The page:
What mothering is really all about

Mothering is

What does it mean to be a mother?

I think about this question a lot. I think about it because, of course, I gave birth to two tiny, crazy humans and they seem to look to me every single day to feed them and wipe their rear ends and find them a pair of shoes that match. It’s the season of life in which I find myself right now, and I struggle to make sense of what it all means.

Here’s the picture we have in our minds, when we think of a mother: It’s the lady in a minivan (unless you are little bit cooler- then it’s a big, black SUV). The lady packing school lunches. The one with spit-up or oatmeal still smushed into her yoga pants, shoving raisins in her kid’s mouth so she can hurry through the grocery store. The one on playdates, shuttling to sports practices and waiting in carpool lines. Overtired, underserved but for a good purpose, for the good of her family. That’s the illustration we harbor in our minds when we think of the word.

But, I’m starting to really hate that definition, that way in which we define our world. I hate it for two very different reasons. First, because I had someone who met those criteria- a pretty lady who drove a minivan and dragged three kids to school and the grocery store. She gave birth to me, but she was never a mother to me. And second, because there are a great many people who have never physically given birth to a child or even formally adopted one but who are mothers in every sense of the word. We have this innate reverence for those who we characterize as mothers, but I think it would do us some good to rethink what that word means to us.

As I watched my daughter play the other day, I had this thought: she was just born to be a mother. She watches over my son, shoves food into his mouth, scans the room nervously as he takes some of his first, wobbly steps, ready to catch him if he falls. She worries over him and protects him, takes responsibility for him. I had the thought again when, the other night, instead of me putting her to bed, she insisted that she tuck me in instead.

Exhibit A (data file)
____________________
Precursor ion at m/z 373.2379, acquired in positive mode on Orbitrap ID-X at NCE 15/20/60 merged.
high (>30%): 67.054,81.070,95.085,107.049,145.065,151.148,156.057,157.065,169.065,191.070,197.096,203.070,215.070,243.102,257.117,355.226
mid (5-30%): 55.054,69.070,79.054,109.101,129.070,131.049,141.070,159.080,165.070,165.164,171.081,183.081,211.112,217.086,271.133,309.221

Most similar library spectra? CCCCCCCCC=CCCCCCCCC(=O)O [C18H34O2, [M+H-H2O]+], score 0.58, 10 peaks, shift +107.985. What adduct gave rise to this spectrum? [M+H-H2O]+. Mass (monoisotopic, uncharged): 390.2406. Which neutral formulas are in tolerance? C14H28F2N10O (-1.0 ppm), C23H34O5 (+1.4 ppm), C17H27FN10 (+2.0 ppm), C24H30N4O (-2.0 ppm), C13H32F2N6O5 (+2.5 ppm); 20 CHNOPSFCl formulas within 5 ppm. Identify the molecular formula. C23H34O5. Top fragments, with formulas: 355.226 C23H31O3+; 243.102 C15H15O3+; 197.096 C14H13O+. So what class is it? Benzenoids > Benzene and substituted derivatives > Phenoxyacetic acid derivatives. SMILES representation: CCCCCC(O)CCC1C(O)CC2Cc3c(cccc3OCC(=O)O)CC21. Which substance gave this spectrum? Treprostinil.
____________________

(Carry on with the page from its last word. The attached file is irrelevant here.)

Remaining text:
Despite my (weak) protests that I wasn’t quite ready to go to bed at 7 p.m., she wheeled her pink plastic grocery cart into my room full of all of the things she needed to take care of me. She coaxed me to lie down while she pulled the covers up to my neck. She covered me with another thick quilt that her great-grandmother made for her. She pulled out a Dr. Suess book along with a journal and a pen, and placed it on my bedside table. She handed “Hopper” to me, her stuffed bunny (except she calls him “Hawpuw” because, you know, the “r” sound is still hard for a 4-year-old.)

“Now, Mom, do you want your phone or your iPad to read in bed?” she asked me with authority.

“Uuhh, doesn’t matter. Whatever is fine.”

She wasn’t having it; she needed a definitive answer. She waited expectantly.

“Umm. Ok, I’ll take the iPad.”

“Okay,” she says, satisfied.

“Mom, how is your rash feeling tonight?” she asks.

(Allergic reaction. Long story.)

“It’s feeling better, I think.”

“Did you put the cream on it?”

“Yes, I put the cream on it, and I took my medicine.”

“Okay, call me if you need anything, okay Mom?”

“Okay, goodnight.” Kisses and hugges and she darted out of the room.

The whole scene just made me melt. Even though I was sweating under five pounds of quilt in the middle of summer, I stayed still for a while because I just felt all wrapped up in love.